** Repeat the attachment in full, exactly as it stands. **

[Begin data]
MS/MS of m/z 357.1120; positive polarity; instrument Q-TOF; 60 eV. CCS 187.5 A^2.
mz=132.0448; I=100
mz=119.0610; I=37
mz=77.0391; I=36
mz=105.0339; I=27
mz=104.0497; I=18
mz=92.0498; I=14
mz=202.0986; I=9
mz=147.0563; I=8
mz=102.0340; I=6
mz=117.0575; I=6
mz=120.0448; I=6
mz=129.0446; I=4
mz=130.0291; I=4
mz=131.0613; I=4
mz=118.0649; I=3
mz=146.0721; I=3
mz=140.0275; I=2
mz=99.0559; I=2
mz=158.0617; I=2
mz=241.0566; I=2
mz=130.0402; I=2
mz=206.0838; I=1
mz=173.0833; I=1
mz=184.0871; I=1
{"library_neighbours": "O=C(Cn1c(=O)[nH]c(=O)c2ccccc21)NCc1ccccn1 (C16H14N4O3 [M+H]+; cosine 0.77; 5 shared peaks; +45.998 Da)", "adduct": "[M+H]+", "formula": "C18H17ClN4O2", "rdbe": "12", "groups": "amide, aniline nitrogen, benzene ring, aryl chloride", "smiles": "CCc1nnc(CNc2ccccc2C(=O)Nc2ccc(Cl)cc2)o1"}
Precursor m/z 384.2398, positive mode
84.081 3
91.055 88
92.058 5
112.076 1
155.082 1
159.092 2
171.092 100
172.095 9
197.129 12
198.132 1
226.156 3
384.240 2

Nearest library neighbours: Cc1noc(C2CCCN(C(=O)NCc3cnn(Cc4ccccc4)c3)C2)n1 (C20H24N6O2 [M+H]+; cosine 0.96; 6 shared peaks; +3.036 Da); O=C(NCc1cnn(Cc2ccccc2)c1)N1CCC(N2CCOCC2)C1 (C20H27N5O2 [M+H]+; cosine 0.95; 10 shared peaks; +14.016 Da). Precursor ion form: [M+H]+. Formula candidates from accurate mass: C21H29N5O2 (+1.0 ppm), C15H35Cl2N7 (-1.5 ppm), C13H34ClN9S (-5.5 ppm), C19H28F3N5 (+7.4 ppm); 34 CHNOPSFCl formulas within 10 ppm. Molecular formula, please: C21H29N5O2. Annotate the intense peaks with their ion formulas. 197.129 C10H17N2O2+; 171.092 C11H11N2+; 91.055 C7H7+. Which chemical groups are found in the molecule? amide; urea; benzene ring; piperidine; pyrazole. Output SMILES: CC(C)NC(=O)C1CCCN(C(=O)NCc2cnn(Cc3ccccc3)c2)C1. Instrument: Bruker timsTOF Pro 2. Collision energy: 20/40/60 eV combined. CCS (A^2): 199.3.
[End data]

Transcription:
MS/MS of m/z 357.1120; positive polarity; instrument Q-TOF; 60 eV. CCS 187.5 A^2.
mz=132.0448; I=100
mz=119.0610; I=37
mz=77.0391; I=36
mz=105.0339; I=27
mz=104.0497; I=18
mz=92.0498; I=14
mz=202.0986; I=9
mz=147.0563; I=8
mz=102.0340; I=6
mz=117.0575; I=6
mz=120.0448; I=6
mz=129.0446; I=4
mz=130.0291; I=4
mz=131.0613; I=4
mz=118.0649; I=3
mz=146.0721; I=3
mz=140.0275; I=2
mz=99.0559; I=2
mz=158.0617; I=2
mz=241.0566; I=2
mz=130.0402; I=2
mz=206.0838; I=1
mz=173.0833; I=1
mz=184.0871; I=1
{"library_neighbours": "O=C(Cn1c(=O)[nH]c(=O)c2ccccc21)NCc1ccccn1 (C16H14N4O3 [M+H]+; cosine 0.77; 5 shared peaks; +45.998 Da)", "adduct": "[M+H]+", "formula": "C18H17ClN4O2", "rdbe": "12", "groups": "amide, aniline nitrogen, benzene ring, aryl chloride", "smiles": "CCc1nnc(CNc2ccccc2C(=O)Nc2ccc(Cl)cc2)o1"}
Precursor m/z 384.2398, positive mode
84.081 3
91.055 88
92.058 5
112.076 1
155.082 1
159.092 2
171.092 100
172.095 9
197.129 12
198.132 1
226.156 3
384.240 2

Nearest library neighbours: Cc1noc(C2CCCN(C(=O)NCc3cnn(Cc4ccccc4)c3)C2)n1 (C20H24N6O2 [M+H]+; cosine 0.96; 6 shared peaks; +3.036 Da); O=C(NCc1cnn(Cc2ccccc2)c1)N1CCC(N2CCOCC2)C1 (C20H27N5O2 [M+H]+; cosine 0.95; 10 shared peaks; +14.016 Da). Precursor ion form: [M+H]+. Formula candidates from accurate mass: C21H29N5O2 (+1.0 ppm), C15H35Cl2N7 (-1.5 ppm), C13H34ClN9S (-5.5 ppm), C19H28F3N5 (+7.4 ppm); 34 CHNOPSFCl formulas within 10 ppm. Molecular formula, please: C21H29N5O2. Annotate the intense peaks with their ion formulas. 197.129 C10H17N2O2+; 171.092 C11H11N2+; 91.055 C7H7+. Which chemical groups are found in the molecule? amide; urea; benzene ring; piperidine; pyrazole. Output SMILES: CC(C)NC(=O)C1CCCN(C(=O)NCc2cnn(Cc3ccccc3)c2)C1. Instrument: Bruker timsTOF Pro 2. Collision energy: 20/40/60 eV combined. CCS (A^2): 199.3.